A jury has found Wisconsin farmer Vernon Hershberger, 41, not guilty of producing milk without a license, selling unpasteurized milk and cheese without a license, and operating a retail establishment without a license.
Hershberger sold his products to a buying club of about 200 people, who he considers to be “part owners in the farm.” There is no evidence that his customers were unaware the food was unpasteurized.
Pasteurization is a process that removes bacteria from milk. Raw milk advocates say the process eliminates as much beneficial nutrients as harmful bacteria. The Food and Drug Administration denies that pasteurization does not reduce the nutritional value of milk.
While it can be consumed on the farm, raw milk is prohibited from being sold in many states, including Wisconsin. While 30 states allow raw milk to be sold for human consumption, the federal regulations prohibit the movement of those products across state lines.
Hershberger was found guilty of one count of breaking a holding order issued June 2010 that barred him from moving any food without a license.
The jury trial followed four years of investigations into Hershberger’s Loganville farm, Grazin Acres LLC. Their acquittal brings hope to many others that raw milk will one day be sold in Wisconsin, the country’s second top dairy producer behind California.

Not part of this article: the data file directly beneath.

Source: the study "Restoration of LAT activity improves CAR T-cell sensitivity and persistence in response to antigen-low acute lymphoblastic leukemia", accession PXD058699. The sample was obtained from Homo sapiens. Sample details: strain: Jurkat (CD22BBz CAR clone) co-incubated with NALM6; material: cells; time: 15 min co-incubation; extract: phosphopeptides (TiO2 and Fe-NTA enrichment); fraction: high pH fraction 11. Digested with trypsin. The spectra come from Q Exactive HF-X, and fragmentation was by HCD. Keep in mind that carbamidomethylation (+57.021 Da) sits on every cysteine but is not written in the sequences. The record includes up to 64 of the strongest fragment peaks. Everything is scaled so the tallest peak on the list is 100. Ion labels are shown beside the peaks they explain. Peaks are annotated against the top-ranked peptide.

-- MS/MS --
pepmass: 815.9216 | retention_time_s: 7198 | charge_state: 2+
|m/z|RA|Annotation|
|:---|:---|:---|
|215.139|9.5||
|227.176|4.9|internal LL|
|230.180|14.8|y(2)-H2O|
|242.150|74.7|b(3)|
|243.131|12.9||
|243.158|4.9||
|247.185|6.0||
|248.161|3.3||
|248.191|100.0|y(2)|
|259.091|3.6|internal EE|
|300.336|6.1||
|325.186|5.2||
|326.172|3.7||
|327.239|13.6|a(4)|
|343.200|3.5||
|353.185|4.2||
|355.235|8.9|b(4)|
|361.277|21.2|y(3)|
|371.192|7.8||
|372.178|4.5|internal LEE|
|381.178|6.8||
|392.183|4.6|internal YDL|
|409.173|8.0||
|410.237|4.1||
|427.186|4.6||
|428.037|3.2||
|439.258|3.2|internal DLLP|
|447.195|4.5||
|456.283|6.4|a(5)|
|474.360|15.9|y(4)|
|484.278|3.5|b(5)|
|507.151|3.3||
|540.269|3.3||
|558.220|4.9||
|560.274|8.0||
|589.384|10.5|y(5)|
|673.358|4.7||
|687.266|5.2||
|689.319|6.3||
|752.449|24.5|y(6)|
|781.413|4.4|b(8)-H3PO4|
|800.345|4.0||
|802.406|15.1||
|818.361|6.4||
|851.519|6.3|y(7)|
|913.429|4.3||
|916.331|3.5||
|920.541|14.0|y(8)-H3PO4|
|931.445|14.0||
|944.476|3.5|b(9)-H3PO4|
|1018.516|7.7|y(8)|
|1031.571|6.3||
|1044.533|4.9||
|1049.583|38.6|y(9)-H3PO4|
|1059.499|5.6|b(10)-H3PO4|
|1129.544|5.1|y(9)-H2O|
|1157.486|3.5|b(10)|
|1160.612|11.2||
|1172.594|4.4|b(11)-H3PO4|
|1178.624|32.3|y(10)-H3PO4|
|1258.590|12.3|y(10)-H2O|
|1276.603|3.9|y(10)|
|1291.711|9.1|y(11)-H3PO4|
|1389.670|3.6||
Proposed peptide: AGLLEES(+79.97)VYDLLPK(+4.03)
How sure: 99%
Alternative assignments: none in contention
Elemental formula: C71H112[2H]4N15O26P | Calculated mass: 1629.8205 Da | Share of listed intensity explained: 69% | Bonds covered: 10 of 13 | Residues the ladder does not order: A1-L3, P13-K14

"This is a huge win for food rights," said Liz Reitzig, a founder of Farm Food Freedom Coalition, which advocates consumer access to natural, unprocessed food. She said the case "should give small farmers renewed courage to continue to operate within their communities."
Mainstream dairies warn that raw milk is unsafe, but also see its potential to steal market share in the industry.
“It’s impossible to make an unsafe product safe said a spokesman for the lobbying group the Wisconsin Safe Milk Coalition, Shawn Pfaff. "We strongly urge lawmakers to keep it illegal to sell raw milk in Wisconsin to protect the state's $27 billion dairy industry and the public health of its residents."
The FDA warns on their website of the risks of consuming raw milk, especially for pregnant women, because a Listeria infection can lead to miscarriage.